The story of Czech collecting continued with archaeologist Lumir Jisl (1921–69) and linguist Pavel Poucha (1905–86 ). Inspired by Leder, Jisl visited Mongolia, learning history and studying the art. Poucha also visited Mongolia and in the 1950s translated one of the most important books in traditional Mongolian literature, the 13th century Secret History of the Mongols. These two men mark a breakthrough in Czech liberal arts and knowledge of the world, and together brought a new professionalism to cultural understanding.
Cultural and scholarly professionalism increased over the decades in Czechoslovakia. Thanks to programs from the Council for Mutual Economic Assistance, Czech experts could travel, train, and work with Mongolian counterparts in cultural preservation and scientific research into earlier eras. Two periods were robust; in the 1960s and again in the 1980s, teamwork in Mongolia was productive and objects thought lost or destroyed were gradually discovered. Some of these objects are now on display.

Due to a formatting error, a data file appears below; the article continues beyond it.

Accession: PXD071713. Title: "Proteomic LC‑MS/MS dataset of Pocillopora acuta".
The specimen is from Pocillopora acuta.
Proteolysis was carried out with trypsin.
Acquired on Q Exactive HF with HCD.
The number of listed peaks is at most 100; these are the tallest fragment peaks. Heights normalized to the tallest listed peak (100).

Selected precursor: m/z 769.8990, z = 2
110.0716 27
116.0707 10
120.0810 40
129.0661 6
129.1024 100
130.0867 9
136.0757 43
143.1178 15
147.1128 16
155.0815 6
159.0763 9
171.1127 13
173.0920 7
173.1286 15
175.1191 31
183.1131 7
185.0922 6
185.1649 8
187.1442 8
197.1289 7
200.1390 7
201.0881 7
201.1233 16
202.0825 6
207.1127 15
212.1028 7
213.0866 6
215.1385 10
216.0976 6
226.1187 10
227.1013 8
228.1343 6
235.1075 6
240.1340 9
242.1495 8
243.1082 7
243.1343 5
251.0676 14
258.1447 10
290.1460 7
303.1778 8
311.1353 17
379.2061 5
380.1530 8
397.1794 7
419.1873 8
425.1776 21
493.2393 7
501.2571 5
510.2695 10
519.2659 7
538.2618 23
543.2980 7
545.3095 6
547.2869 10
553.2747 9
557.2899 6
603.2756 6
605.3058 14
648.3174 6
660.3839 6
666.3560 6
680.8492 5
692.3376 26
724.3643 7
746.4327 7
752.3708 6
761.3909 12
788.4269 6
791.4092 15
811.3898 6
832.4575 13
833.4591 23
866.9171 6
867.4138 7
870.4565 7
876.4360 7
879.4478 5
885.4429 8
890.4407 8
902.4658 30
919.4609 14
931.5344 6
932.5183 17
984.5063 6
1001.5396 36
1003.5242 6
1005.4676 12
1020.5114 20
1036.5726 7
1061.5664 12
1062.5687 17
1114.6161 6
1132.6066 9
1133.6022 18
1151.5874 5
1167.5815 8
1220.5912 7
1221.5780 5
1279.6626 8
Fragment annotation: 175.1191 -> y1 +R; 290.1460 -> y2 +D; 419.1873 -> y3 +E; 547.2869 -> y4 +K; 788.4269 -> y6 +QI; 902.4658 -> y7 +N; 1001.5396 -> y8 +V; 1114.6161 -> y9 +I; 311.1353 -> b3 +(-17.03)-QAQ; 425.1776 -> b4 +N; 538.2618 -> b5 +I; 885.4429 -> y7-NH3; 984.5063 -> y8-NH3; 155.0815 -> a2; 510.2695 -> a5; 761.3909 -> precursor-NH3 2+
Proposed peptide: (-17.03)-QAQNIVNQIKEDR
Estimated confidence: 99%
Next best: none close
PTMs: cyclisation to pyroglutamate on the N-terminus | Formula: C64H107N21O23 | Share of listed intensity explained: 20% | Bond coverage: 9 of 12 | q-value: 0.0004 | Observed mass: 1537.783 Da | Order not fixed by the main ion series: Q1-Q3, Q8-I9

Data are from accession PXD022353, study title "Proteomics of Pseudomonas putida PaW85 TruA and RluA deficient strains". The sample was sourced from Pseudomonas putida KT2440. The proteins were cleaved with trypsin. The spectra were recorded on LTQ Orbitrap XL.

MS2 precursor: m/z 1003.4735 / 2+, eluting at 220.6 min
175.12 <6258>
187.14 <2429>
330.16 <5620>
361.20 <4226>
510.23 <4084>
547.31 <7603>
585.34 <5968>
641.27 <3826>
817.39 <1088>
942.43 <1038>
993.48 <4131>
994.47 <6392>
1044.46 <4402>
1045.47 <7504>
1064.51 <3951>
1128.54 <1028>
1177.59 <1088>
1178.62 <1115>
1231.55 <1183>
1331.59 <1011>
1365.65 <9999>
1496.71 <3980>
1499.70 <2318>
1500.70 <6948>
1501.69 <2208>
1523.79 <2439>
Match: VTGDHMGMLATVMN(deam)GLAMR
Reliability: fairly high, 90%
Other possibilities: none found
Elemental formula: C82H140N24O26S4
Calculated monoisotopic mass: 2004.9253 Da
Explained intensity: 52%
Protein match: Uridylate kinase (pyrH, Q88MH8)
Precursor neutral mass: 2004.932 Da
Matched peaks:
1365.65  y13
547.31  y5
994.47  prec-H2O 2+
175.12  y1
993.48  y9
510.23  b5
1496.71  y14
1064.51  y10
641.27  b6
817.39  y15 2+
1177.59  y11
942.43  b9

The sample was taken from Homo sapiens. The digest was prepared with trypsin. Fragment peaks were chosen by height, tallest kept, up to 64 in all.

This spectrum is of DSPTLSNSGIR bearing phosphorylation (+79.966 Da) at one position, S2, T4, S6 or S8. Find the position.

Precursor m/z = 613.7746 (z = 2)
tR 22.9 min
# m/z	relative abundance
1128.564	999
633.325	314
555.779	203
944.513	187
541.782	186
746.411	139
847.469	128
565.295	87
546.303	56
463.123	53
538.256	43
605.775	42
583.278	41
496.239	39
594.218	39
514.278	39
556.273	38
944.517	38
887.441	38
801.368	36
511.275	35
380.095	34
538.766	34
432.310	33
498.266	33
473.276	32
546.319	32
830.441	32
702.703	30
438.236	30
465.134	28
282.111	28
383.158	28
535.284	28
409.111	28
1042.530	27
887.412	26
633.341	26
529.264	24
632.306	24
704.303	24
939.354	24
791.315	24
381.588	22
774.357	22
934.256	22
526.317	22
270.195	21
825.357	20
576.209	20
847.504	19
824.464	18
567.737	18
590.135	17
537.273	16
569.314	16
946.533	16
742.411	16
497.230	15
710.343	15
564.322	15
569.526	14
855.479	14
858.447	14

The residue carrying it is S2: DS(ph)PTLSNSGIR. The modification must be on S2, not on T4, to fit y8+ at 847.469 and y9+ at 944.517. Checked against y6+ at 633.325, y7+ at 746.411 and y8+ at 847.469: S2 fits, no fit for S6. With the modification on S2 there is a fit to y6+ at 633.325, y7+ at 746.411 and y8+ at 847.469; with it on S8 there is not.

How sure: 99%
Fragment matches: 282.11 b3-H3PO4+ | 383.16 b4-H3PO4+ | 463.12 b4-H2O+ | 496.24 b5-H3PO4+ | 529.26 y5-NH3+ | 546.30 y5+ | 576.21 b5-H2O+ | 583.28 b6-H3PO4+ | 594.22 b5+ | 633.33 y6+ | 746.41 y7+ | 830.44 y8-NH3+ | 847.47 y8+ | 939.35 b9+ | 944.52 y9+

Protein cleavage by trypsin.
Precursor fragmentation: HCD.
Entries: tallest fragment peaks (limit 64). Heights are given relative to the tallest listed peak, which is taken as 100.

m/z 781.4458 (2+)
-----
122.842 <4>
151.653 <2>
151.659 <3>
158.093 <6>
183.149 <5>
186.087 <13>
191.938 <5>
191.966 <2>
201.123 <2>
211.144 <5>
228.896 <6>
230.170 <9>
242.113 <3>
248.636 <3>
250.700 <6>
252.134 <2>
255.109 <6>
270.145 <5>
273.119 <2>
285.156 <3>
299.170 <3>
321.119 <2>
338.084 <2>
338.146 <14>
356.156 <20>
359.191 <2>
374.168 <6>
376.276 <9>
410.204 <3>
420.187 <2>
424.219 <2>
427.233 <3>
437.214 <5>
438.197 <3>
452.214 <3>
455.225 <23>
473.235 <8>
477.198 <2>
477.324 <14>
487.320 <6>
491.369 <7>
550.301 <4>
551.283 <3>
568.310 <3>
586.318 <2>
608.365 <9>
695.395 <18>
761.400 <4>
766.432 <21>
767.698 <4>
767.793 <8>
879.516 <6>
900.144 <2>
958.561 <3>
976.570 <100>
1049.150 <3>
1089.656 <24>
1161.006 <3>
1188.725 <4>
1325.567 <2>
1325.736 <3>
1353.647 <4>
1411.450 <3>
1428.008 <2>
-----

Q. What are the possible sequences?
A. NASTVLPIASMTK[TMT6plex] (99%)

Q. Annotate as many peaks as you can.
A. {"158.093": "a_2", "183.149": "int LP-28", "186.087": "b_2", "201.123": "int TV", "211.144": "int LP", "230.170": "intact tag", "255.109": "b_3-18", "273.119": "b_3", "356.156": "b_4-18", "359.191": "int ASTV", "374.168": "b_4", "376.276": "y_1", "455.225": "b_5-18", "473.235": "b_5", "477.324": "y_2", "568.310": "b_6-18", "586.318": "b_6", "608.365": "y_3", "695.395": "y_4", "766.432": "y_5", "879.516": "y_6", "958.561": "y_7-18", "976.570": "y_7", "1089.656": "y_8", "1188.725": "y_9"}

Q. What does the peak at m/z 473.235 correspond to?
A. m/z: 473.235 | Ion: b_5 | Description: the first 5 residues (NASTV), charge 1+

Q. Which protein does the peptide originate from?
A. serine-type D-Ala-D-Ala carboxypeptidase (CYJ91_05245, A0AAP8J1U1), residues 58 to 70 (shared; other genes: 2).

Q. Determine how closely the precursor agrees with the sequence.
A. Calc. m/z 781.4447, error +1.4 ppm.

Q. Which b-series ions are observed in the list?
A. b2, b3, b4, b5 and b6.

Today, Helena Heraldova, a hidden gem among Buddhist scholars, leads the Department for China and Viet Nam, Tibet and Mongolia at the Náprstek Museum. She is a prolific researcher, writer, and curator, with decades of output on fascinating subjects, specializing in Qing dynasty material culture and textiles, as well as Tibetan and Mongolian religious painting. This brings her into the realm of dance, tantric Buddhist dance masks, and ceremonial dance robes. The danced ceremonies are entirely the same pantheon depicted in the paintings. In this exhibition, there are fine examples of tsam dance masks of Mongolia’s distinct style of modeling the mask, with fields of pearl-like surfaces. There is a gorgeousness, a power, even a wildness in these expressive masks—quintessential distillations of Mongolian culture. Mongolian tsam masks are among the largest in the Vajrayana world.